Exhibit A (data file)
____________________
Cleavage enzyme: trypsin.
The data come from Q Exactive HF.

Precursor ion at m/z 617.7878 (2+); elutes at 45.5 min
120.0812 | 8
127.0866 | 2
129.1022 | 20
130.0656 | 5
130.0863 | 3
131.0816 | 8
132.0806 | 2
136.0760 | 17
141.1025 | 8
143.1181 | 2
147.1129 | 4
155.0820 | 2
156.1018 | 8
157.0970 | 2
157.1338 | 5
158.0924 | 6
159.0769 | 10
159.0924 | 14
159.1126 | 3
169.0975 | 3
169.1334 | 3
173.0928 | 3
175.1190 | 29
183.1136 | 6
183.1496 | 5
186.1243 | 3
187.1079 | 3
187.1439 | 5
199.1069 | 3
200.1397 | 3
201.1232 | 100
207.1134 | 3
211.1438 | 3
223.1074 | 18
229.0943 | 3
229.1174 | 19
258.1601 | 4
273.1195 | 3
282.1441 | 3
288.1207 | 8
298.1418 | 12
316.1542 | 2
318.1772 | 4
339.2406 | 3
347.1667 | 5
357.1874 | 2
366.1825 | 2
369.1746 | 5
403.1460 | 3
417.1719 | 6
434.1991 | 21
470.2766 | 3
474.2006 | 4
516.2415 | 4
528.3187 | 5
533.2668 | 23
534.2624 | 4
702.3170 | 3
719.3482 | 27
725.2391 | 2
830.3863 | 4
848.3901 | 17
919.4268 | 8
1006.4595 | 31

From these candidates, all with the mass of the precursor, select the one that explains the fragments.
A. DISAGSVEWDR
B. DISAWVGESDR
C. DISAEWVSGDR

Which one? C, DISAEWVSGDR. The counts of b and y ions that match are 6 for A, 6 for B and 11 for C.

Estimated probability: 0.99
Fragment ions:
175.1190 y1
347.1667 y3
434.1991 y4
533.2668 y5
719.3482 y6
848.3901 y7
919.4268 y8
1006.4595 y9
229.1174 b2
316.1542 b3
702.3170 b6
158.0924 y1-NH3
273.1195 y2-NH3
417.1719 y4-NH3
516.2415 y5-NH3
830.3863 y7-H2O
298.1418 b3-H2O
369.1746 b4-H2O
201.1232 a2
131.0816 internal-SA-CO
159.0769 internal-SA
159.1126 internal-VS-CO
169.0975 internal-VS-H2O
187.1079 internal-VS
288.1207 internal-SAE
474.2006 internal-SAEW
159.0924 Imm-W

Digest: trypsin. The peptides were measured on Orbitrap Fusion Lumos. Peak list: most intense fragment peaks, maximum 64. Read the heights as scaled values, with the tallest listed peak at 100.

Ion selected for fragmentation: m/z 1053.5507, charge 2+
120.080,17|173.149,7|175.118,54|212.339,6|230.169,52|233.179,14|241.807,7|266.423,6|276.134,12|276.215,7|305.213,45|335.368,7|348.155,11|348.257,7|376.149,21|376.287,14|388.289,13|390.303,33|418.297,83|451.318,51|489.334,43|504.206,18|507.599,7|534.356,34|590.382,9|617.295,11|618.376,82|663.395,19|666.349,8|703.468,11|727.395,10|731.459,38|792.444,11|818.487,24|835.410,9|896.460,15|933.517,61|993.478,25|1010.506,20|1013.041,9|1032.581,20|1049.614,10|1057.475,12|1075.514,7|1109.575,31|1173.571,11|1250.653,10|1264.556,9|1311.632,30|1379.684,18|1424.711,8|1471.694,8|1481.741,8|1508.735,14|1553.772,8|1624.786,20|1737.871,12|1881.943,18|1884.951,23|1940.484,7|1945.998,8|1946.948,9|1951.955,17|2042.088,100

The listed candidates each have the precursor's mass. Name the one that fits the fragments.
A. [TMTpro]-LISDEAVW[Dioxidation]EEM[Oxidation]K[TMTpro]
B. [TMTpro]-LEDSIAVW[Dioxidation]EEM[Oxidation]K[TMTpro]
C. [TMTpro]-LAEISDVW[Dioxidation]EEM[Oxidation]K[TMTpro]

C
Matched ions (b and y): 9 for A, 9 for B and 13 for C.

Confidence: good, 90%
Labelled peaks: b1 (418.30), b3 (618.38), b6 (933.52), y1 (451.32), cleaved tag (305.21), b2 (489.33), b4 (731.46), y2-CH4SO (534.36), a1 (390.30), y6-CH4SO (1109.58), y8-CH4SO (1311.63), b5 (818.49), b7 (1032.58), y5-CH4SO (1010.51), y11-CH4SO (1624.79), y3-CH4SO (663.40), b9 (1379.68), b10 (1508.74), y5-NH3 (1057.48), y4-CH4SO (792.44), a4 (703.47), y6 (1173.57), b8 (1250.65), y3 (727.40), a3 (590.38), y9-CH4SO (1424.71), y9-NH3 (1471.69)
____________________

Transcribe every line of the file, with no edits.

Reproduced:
Cleavage enzyme: trypsin.
The data come from Q Exactive HF.

Precursor ion at m/z 617.7878 (2+); elutes at 45.5 min
120.0812 | 8
127.0866 | 2
129.1022 | 20
130.0656 | 5
130.0863 | 3
131.0816 | 8
132.0806 | 2
136.0760 | 17
141.1025 | 8
143.1181 | 2
147.1129 | 4
155.0820 | 2
156.1018 | 8
157.0970 | 2
157.1338 | 5
158.0924 | 6
159.0769 | 10
159.0924 | 14
159.1126 | 3
169.0975 | 3
169.1334 | 3
173.0928 | 3
175.1190 | 29
183.1136 | 6
183.1496 | 5
186.1243 | 3
187.1079 | 3
187.1439 | 5
199.1069 | 3
200.1397 | 3
201.1232 | 100
207.1134 | 3
211.1438 | 3
223.1074 | 18
229.0943 | 3
229.1174 | 19
258.1601 | 4
273.1195 | 3
282.1441 | 3
288.1207 | 8
298.1418 | 12
316.1542 | 2
318.1772 | 4
339.2406 | 3
347.1667 | 5
357.1874 | 2
366.1825 | 2
369.1746 | 5
403.1460 | 3
417.1719 | 6
434.1991 | 21
470.2766 | 3
474.2006 | 4
516.2415 | 4
528.3187 | 5
533.2668 | 23
534.2624 | 4
702.3170 | 3
719.3482 | 27
725.2391 | 2
830.3863 | 4
848.3901 | 17
919.4268 | 8
1006.4595 | 31

From these candidates, all with the mass of the precursor, select the one that explains the fragments.
A. DISAGSVEWDR
B. DISAWVGESDR
C. DISAEWVSGDR

Which one? C, DISAEWVSGDR. The counts of b and y ions that match are 6 for A, 6 for B and 11 for C.

Estimated probability: 0.99
Fragment ions:
175.1190 y1
347.1667 y3
434.1991 y4
533.2668 y5
719.3482 y6
848.3901 y7
919.4268 y8
1006.4595 y9
229.1174 b2
316.1542 b3
702.3170 b6
158.0924 y1-NH3
273.1195 y2-NH3
417.1719 y4-NH3
516.2415 y5-NH3
830.3863 y7-H2O
298.1418 b3-H2O
369.1746 b4-H2O
201.1232 a2
131.0816 internal-SA-CO
159.0769 internal-SA
159.1126 internal-VS-CO
169.0975 internal-VS-H2O
187.1079 internal-VS
288.1207 internal-SAE
474.2006 internal-SAEW
159.0924 Imm-W

Digest: trypsin. The peptides were measured on Orbitrap Fusion Lumos. Peak list: most intense fragment peaks, maximum 64. Read the heights as scaled values, with the tallest listed peak at 100.

Ion selected for fragmentation: m/z 1053.5507, charge 2+
120.080,17|173.149,7|175.118,54|212.339,6|230.169,52|233.179,14|241.807,7|266.423,6|276.134,12|276.215,7|305.213,45|335.368,7|348.155,11|348.257,7|376.149,21|376.287,14|388.289,13|390.303,33|418.297,83|451.318,51|489.334,43|504.206,18|507.599,7|534.356,34|590.382,9|617.295,11|618.376,82|663.395,19|666.349,8|703.468,11|727.395,10|731.459,38|792.444,11|818.487,24|835.410,9|896.460,15|933.517,61|993.478,25|1010.506,20|1013.041,9|1032.581,20|1049.614,10|1057.475,12|1075.514,7|1109.575,31|1173.571,11|1250.653,10|1264.556,9|1311.632,30|1379.684,18|1424.711,8|1471.694,8|1481.741,8|1508.735,14|1553.772,8|1624.786,20|1737.871,12|1881.943,18|1884.951,23|1940.484,7|1945.998,8|1946.948,9|1951.955,17|2042.088,100

The listed candidates each have the precursor's mass. Name the one that fits the fragments.
A. [TMTpro]-LISDEAVW[Dioxidation]EEM[Oxidation]K[TMTpro]
B. [TMTpro]-LEDSIAVW[Dioxidation]EEM[Oxidation]K[TMTpro]
C. [TMTpro]-LAEISDVW[Dioxidation]EEM[Oxidation]K[TMTpro]

C
Matched ions (b and y): 9 for A, 9 for B and 13 for C.

Confidence: good, 90%
Labelled peaks: b1 (418.30), b3 (618.38), b6 (933.52), y1 (451.32), cleaved tag (305.21), b2 (489.33), b4 (731.46), y2-CH4SO (534.36), a1 (390.30), y6-CH4SO (1109.58), y8-CH4SO (1311.63), b5 (818.49), b7 (1032.58), y5-CH4SO (1010.51), y11-CH4SO (1624.79), y3-CH4SO (663.40), b9 (1379.68), b10 (1508.74), y5-NH3 (1057.48), y4-CH4SO (792.44), a4 (703.47), y6 (1173.57), b8 (1250.65), y3 (727.40), a3 (590.38), y9-CH4SO (1424.71), y9-NH3 (1471.69)